We already knew that Final Fantasy 16 would differ from previous Final Fantasy games in a number of ways, but we now know that it would also draw inspiration from some pretty strange sources, such as controversial sequels to beloved ’80s comedy.
Hiroshi Takai, the director of Final Fantasy 16, Michael-Christopher Koji Fox, the localization director, Kazutoyo Maehiro, the creative director, and producer Naoki Yoshida all took the time to speak with IGN in-depth about the game.
The conversation as a whole is fascinating (reporter Kat Bailey seldom has a bad interview), but some of the most amazing details that came out of the debate include some of the game’s outside inspirations.
For instance, when asked whether Game of Thrones or The Witcher had any influence on the 2023 game’s medieval setting and slightly more politicized tale, the FF 16 team responded in the negative. Michael-Christopher Koji Fox has the following to say about it:
Due to the two series’ popularity, I believe it’s difficult to create a medieval fantasy game nowadays without at least a few references to Game of Thrones and The Witcher. There is a lot of Game of Thrones aficionados on the production team, so while though we are eventually aiming for something that we believe can stand alone on its own merits, you may see some similarities in narrative themes and character design.
However, these parallels typically don’t go much further than a few superficial characteristics, whether they be of appearance or personality.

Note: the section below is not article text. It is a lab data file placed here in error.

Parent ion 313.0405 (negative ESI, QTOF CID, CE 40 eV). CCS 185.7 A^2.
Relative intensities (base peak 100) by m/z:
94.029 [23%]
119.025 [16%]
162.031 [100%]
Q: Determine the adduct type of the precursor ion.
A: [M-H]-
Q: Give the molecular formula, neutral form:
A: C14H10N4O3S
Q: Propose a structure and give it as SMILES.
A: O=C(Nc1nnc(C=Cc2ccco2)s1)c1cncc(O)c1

All well, it seems sensible enough. Fox goes on to discuss a much more odd outside source of inspiration for the RPG’s design, though.
Fox explains that if you look closely enough, you can see fragments from a variety of mediums. “A lot of ideas are developed in the early phases of development by drawing influence from other works… Characters can be compared to it.
To get everyone on the same path, use generalizations like “Indiana Jones cocky, but with the looks of Vigo from Ghostbusters 2.” People may point at the finished results and exclaim, “Look, Vigo!” but when you look closer, you’ll see that it was really only the hairline of that original vision.
There are “no Indiana Vigos INXS probably,” the interview continues, which is really too bad.
For those who are unaware, Vigo the Carpathian, the main antagonist in the 1989 film Ghostbusters 2, is the Vigo that the interview is referring to. The intimidating Vigo, superbly performed by actor Wilhelm von Homburg, is sometimes regarded as the high point of a film that is otherwise subpar. Ghostbusters 2 is undoubtedly a misunderstood classic, but that debate can wait for another day.
Vigo, also known as Vigo the Cruel, Vigo the Torturer, Vigo the Despised, and Vigo the Unholy, is undoubtedly a remarkable figure who has managed to stand out even after all these years. That being said, it is not very unusual that he was employed as a design inspiration.
The Vigo character design is striking and distinctive in a way that is similar to “Fabio meets Vlad the Impaler.” If someone has seen Ghostbusters 2, all you have to do is mention Vigo, and they will know exactly who you are talking about. It makes sense that he would be referred to by a character stereotype.
Even still, it’s amusing to imagine a member of the Final Fantasy 16 design team completing a character design for gaming’s most illustrious and influential RPG game by stating, “You know…like Vigo!”
I’m eager to find out which character in Final Fantasy 16 was influenced by the Scourge of Carpathia and the Sorrow of Moldavia, though, for whatever reason. Just let’s hope that none of the side quests encourage us to locate him a child so that he can live once more.